The SEC Turns Its Sights On Crypto
Are existing structures in the crypto space sufficient to layer in some protections, or is the market too unique for these regulations?
The U.S. Securities and Exchange Commission’s (SEC) public meeting earlier this month, centered around crypto and digital assets, should put companies operating in the space on notice of an increase in future regulatory scrutiny.
With a mixture of regulatory, academic, and investor protection perspectives as well as industry, trading and policy perspectives, the panel event focused on the intersection of digital assets and investor protection.
There’s heightened focus from regulators amid meteoric growth in the $2.6 trillion crypto market. Certain blockchains and crypto currencies have seen tumultuous months, weeks, and days, leaving investors uncertain or unclear on where to set their expectations.
In general, with so much value in this industry, the SEC believes that some sort of regulatory framework for protecting investors needs to be established, making future compliance challenges something companies need to watch out for.
The State of Crypto
SEC Chairman Gary Gensler noted during the panel discussion that the market had gotten too large to remain outside of public policy frameworks.
“This is an asset class that belongs inside public policy frameworks of looking after investors, guarding against illicit activity, thinking about how to facilitate capital formation,” Gensler said. “It’s just getting too large to leave it off the grid.”
At the moment, the crypto market remains almost unregulated and without much in place to protect investors.
New Legislation Frameworks or Existing Structures?
With the need of bringing the crypto market into public policy framework expressed, the SEC’s panel hit on one of the largest challenges to this movement: are existing structures sufficient to layer in some protections, or is the market too unique for these regulations?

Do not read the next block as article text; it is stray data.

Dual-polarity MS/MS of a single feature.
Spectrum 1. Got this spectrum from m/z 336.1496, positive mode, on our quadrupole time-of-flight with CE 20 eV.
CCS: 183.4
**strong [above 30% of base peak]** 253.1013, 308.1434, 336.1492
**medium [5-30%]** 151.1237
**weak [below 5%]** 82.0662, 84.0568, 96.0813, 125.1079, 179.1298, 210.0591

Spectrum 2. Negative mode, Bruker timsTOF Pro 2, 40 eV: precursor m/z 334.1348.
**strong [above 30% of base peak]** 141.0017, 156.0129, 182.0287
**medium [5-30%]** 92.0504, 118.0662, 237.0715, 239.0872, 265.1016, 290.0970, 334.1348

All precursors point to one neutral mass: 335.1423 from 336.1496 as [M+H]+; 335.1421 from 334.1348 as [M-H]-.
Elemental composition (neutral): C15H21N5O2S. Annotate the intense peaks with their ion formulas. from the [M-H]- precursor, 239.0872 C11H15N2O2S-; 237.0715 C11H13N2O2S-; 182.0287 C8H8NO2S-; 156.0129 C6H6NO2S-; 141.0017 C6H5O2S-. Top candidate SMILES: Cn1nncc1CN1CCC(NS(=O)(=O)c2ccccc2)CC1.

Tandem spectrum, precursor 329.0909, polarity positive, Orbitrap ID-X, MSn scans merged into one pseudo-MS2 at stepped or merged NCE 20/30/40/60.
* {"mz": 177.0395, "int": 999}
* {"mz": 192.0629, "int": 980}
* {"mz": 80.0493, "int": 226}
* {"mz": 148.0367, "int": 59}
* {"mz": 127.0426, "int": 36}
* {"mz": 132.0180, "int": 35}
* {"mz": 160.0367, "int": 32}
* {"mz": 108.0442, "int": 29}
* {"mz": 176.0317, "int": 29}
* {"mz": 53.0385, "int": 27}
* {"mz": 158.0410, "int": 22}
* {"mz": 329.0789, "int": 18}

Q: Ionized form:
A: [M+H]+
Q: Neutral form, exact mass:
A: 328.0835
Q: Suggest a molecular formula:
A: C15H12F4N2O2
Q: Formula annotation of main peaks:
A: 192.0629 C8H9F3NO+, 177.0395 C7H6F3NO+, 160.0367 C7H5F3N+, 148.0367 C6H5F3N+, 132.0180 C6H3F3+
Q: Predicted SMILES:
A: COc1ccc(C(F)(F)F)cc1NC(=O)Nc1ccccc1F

Former Commodity Futures Trading Commission Chairman Timothy Massad, a panelist, said the SEC has at least a few options it could pursue to bring some protections into the crypto market:
- Stable Coin as a payment activity: Massad said the Financial Stability Oversight Council could commence a review to determine if stable coins should be designated as a systemically important payment activity. This would trigger oversight by the Federal Reserve but would likely take a fair bit of time
- Using Exemptive Authority: The SEC could use the exemptive authority it has traditionally used in the context of mutual funds and provide that stable coin issuance will not be regulated as investment companies if they meet certain standards. These standards could then require certain protections from these companies.
- Approval of an ETF: The SEC could approve a Bitcoin ETF on the condition that the ETF price is based on an index of prices from exchanges that meet certain standards prescribed by the SEC.
But there has been some pushback to applying existing rules and laws on the crypto market. New laws or frameworks from Congress might work better and could be tailored to fit this new field with limited issue. Unfortunately, as some on the panel suggested, legislation that may add in protections would likely take some time to arrive.
With the SEC listening for options on how best to regulate the crypto market, it leaves a lot of questions for companies looking to become compliant. As of this writing, there have been no major decisions made, and the market remains almost entirely unregulated as it grows at a rapid pace.
However, the public SEC panel is further evidence that companies that work within this space must keep an eye on changing regulations. The existence of this panel, and the recent meeting, indicates that the SEC would like to make some sort of move and likely relatively soon. Gensler also reiterated his desire for crypto exchanges to “…work with the SEC” at The Wall Street Journal’s CEO Council Summit over the weekend.
The Future of Compliance
In short, it remains a confusing landscape for those companies looking to make sure their interests in crypto remain compliant. The debate continues as to where the responsibility lies for ensuring compliance with regulatory standards and no clear answer came from SEC’s public panel.
Only time will tell whether players in the market or the SEC will make the first step towards resolving these issues. Until then, Chairman Gensler and the SEC are hoping those operating crypto platforms or issuing crypto tokens come in and inform them of the challenges existing regulations would pose on this market if they were brought in.